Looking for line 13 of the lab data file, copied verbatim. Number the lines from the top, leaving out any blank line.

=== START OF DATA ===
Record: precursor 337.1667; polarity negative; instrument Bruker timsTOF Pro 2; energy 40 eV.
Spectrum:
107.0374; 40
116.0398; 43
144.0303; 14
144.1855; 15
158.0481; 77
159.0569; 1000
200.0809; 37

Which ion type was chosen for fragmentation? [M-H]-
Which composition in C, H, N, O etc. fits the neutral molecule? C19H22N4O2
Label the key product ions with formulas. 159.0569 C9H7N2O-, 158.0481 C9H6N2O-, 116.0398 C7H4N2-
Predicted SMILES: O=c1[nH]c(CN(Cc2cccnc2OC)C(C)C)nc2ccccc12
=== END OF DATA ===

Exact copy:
Predicted SMILES: O=c1[nH]c(CN(Cc2cccnc2OC)C(C)C)nc2ccccc12